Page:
Talkin' bout my generation: Activism as a student in 2020

Gen Z is more connected, brave and open-minded than ever before. But will that be enough to shape our future against a history of preconceived notions?

Talkin' bout my generation: Activism as a student in 2020

Gen Z is more connected, brave and open-minded than ever before. But will that be enough to shape our future against a history of preconceived notions?

Back in the winter 2020 semester, second-year creative industries student Trevohn Baker arrived on campus for a history class at noon after getting his typical egg McMuffin from McDonald's. Thursdays were his light days and he only had one class but was still eager to get to it.

He thought it would be a typical Thursday. However, things quickly took a turn for the worst when his professor asked the class a question regarding European history. Baker wasn't sure if he should answer it as a Black student, even though he had studied the course's content.

He raised his hand and started speaking but noticed that several of his classmates turned around to look at him, their eyebrows raising.

They seemed surprised to hear him participate in a discussion. He felt as though they didn't expect him as a Black student to know much on the topic, or deliver as much as his other white classmates.

In his first year of university, Baker frequently experienced these kinds of microaggressions— where people would unintentionally or indirectly discriminate against him by underestimating his intelligence—in his business and history electives.

Group projects were also difficult to navigate. In one class, he was one of two Black students. When it came to forming project teams or discussion groups, they were both always the last ones to be picked as classmates seemed to shy away from them both. To Baker, his classmates appeared either intimidated by his appearance or perceived himself and the other Black student as less smart.

According to Baker, these instances revolve around staff and administrative policies not encouraging students to form more diverse teams. "At the end of the day, the students do what they're allowed to do," he says in terms of the microaggressions he's experienced from peers.

"Because it's something I've dealt with for so long, I don't really let it get to me anymore," he says.

Baker said he often experiences racial discrimination based on the stereotype of Black men being perceived as lazy, uneducated and aggressive at school, sterotypes that were perpetuated during the height of the Transatlantic Slave Trade to justify slavery. While those incidents occurred in courses with white professors, Baker had one class where the professor was a person of colour and he remembers the groups being very diverse.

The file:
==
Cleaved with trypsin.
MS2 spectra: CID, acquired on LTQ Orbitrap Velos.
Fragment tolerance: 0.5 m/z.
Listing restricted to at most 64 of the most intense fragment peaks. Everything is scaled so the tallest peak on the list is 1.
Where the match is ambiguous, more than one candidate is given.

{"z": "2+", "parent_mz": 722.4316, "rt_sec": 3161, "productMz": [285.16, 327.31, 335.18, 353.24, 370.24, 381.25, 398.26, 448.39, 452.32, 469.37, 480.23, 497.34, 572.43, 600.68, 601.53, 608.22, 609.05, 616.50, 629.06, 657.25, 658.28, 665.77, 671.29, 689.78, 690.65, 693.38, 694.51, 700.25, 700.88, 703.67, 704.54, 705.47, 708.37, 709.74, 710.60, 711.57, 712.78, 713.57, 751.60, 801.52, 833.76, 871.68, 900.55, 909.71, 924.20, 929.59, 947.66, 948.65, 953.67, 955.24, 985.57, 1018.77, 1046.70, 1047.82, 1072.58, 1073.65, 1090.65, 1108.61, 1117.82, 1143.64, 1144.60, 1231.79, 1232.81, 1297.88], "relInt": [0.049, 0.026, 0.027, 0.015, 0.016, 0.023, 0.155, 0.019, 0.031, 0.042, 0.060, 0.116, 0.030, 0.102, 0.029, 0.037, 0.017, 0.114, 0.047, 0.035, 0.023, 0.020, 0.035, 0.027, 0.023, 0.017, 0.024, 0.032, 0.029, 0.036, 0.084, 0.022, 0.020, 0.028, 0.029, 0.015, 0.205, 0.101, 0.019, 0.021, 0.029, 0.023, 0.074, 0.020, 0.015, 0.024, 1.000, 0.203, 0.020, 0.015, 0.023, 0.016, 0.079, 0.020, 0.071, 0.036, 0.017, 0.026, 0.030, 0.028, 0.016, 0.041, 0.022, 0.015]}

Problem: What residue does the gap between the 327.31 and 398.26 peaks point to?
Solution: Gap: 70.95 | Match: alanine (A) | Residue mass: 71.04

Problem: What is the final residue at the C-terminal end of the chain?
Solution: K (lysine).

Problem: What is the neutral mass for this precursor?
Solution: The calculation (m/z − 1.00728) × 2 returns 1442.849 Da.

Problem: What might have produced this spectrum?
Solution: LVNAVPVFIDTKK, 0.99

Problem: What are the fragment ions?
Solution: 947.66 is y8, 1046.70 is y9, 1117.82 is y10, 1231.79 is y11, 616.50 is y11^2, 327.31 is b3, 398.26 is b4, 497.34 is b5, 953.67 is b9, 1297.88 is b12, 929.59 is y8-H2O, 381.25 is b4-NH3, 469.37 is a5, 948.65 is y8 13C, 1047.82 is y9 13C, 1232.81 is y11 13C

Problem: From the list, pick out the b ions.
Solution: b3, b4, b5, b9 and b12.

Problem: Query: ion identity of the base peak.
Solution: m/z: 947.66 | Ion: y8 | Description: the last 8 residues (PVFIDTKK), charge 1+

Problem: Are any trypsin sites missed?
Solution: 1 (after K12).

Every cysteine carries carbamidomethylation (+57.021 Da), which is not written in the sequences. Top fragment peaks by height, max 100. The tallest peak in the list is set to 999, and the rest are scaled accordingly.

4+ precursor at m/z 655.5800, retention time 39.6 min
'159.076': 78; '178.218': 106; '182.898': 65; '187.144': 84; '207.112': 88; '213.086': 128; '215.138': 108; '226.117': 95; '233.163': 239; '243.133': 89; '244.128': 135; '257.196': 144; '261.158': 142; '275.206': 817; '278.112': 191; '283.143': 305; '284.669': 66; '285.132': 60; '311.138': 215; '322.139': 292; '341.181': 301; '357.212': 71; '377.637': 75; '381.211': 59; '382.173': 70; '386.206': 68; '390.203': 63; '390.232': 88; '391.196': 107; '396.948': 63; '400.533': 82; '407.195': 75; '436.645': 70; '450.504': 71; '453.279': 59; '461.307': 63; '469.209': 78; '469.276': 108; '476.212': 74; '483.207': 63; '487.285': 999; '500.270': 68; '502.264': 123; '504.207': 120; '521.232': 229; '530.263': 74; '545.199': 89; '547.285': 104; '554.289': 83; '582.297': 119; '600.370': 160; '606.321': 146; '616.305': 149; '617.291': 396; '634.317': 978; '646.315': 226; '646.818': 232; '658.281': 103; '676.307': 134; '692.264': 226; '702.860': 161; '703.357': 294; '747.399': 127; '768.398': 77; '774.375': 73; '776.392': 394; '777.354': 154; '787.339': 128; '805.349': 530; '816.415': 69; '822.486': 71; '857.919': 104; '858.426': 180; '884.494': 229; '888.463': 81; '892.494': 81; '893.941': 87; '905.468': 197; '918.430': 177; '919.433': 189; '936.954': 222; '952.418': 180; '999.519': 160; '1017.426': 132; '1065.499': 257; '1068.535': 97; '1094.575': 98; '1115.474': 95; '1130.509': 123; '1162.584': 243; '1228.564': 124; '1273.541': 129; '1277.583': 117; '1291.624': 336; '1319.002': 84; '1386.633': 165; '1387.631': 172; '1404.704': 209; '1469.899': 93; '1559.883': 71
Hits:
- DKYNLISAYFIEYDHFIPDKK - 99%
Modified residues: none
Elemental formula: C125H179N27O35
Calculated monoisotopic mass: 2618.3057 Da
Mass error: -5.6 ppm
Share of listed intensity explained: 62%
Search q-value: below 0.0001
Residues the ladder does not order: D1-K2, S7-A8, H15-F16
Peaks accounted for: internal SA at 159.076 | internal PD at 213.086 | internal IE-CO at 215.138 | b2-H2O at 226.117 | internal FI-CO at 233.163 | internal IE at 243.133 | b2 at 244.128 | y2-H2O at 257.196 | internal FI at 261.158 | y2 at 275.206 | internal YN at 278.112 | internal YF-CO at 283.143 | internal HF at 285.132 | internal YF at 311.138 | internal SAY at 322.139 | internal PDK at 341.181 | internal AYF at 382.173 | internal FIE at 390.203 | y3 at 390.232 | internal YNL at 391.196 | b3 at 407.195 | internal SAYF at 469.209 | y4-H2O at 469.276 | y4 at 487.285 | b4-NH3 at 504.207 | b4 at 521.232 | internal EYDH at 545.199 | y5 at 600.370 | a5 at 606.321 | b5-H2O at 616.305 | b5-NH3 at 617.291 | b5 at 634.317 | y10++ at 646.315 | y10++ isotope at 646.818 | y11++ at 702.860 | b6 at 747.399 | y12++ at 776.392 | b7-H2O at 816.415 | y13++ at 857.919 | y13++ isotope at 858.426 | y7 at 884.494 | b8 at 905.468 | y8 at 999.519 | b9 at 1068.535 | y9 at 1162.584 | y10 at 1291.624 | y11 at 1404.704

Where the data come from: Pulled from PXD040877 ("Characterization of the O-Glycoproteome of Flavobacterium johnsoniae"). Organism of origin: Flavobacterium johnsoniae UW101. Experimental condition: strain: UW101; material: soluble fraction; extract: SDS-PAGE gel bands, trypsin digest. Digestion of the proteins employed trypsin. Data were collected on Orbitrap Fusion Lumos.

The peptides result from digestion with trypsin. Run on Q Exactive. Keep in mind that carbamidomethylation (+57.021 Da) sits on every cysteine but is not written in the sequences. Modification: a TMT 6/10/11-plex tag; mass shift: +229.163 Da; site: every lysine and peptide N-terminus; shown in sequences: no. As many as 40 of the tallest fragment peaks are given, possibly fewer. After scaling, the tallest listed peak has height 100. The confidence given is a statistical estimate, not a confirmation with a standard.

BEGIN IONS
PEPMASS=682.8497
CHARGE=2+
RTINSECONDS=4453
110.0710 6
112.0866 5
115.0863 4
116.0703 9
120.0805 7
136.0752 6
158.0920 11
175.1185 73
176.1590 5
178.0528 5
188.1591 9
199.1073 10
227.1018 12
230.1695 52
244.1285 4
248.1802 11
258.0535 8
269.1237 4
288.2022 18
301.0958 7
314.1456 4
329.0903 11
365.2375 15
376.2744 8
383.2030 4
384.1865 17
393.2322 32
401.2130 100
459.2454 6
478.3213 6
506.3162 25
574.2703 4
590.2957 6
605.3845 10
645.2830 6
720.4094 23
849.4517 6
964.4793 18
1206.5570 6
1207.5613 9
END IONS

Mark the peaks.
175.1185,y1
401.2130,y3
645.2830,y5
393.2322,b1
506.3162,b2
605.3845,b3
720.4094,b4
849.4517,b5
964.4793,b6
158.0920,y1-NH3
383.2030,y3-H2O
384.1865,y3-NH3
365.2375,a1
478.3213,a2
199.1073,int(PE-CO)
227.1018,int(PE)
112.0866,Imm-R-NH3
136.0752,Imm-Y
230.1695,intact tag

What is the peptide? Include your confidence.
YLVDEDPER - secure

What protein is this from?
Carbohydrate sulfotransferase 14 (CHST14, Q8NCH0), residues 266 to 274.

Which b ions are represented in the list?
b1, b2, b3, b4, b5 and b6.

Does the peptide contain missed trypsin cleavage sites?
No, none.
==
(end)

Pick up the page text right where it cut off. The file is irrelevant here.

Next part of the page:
"You feel almost compelled to have diverse groups because you're being taught by someone of colour," he says.

This year, Baker decided to join the Black, Indigenous and People of Color (BIPOC) Students' Collective as its coordinator. Due to the microaggressions he experienced at Ryerson, he wanted to create more spaces for people of colour to amplify their voices.

"It's important that we get recognition and the voice that we deserve because we're often robbed of this voice, so I put a lot of emphasis into creating wellness for all marginalized groups through my centre. And it means a lot to me because it's something I really see as a problem to fix," he said.

The BIPOC Students' Collective focuses on empowering racialized students by providing a safe space for them, holding events that are specifically for racialized students and community members while also addressing concerns and "challenging institutional and overt racism at Ryerson," according to the collective's website. As one of the Ryerson Students' Union's seven equity centres, they also work with the Ryerson community to "eliminate racism and xenophobia both on and off campus…through education, advocacy initiatives, and campaigns."

"It's hard to get that representation flowing throughout the entire campus because it's so spread out and open," Baker said. "So, I decided that this would be a good opportunity for me to really start creating the change that I want to see at Ryerson."

As the coordinator, he plans different events, panels and posts about different bursaries offered to marginalized groups on the group's social media pages. He also collaborates with other student groups like RyeACCESS. Recently, the two student groups have been collaborating on an event regarding the intersection of race and disability.

"I decided that this would be a good opportunity for me to really start creating the change that I want to see at Ryerson"

Due to past experiences with budding up against teachers and administration, Baker said he's noticed Generation Z to be very opposed to the mindset of older generations.

Young people are increasingly advocating for social change to shape their future, not concerned with older generations who may not see eye to eye with them on social issues or even see these issues as critical. Generation Z— those born after 1997, according to Pew Research Center—has been on the front lines of activism.